August 16, 2010
By Alton K. Marsh
Two indicators of tough times in the aerospace industry recently come from Hawker Beechcraft in Wichita, Kan. Property held by the firm since World War II was sold, and union talks on job locations start anew.
The International Association of Machinists and Aerospace Workers will reopen negotiations this week on job locations. The company plans to move work to an as-yet undetermined location in the South, but the union would like to keep as many jobs as possible in Wichita.
The company once owned two lakes that were to be a source of water for manufacturing during World War II. Employees used them for fishing and a site for baseball competition. One was sold years ago and has been developed. The other sold in August to a drilling company that plans to develop it one day, and move its corporate headquarters to the site. Employees will continue baseball league activities and fishing until the property is developed, and that won’t happen until the current recession is over.
Murfin Inc., the drilling company, bought 100 acres of 160 available acres to hold for future development. The remainder continues on the market and includes an office building once used by Hawker Beechcraft.
AOPA Pilot Senior Editor Alton Marsh has been a pilot since 1970 and has an airline transport pilot certificate and instrument and multiengine flight instructor certificates, aerobatic training, and a commercial seaplane certificate.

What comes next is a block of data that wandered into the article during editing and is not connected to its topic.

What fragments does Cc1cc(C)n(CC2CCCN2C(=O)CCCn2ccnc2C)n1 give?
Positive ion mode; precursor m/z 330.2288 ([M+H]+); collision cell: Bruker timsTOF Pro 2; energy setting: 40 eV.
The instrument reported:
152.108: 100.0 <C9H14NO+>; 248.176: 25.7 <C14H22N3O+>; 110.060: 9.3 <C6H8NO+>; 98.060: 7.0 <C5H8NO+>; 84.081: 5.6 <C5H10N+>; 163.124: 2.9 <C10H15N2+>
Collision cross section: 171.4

Continuing significant orders to the training market shows that Piper Aircraft is making progress in its three-year plan to gain market share in that competitive arena.
L-3 Aviation Products plans to join the general aviation ADS-B world with its Lynx MultiLink Surveillance System. The new products will be “specifically tailored to fit the panel and budget of today’s general aviation aircraft and pilots,” said Larry Riddle, vice president of sales and marketing.
It was a big day for the newly resurrected Mooney International Corp. Mooney president Jerry Chen handed over the keys to the first airplane to roll out of the Kerrville, Texas, manufacturer’s newly reactivated factory site.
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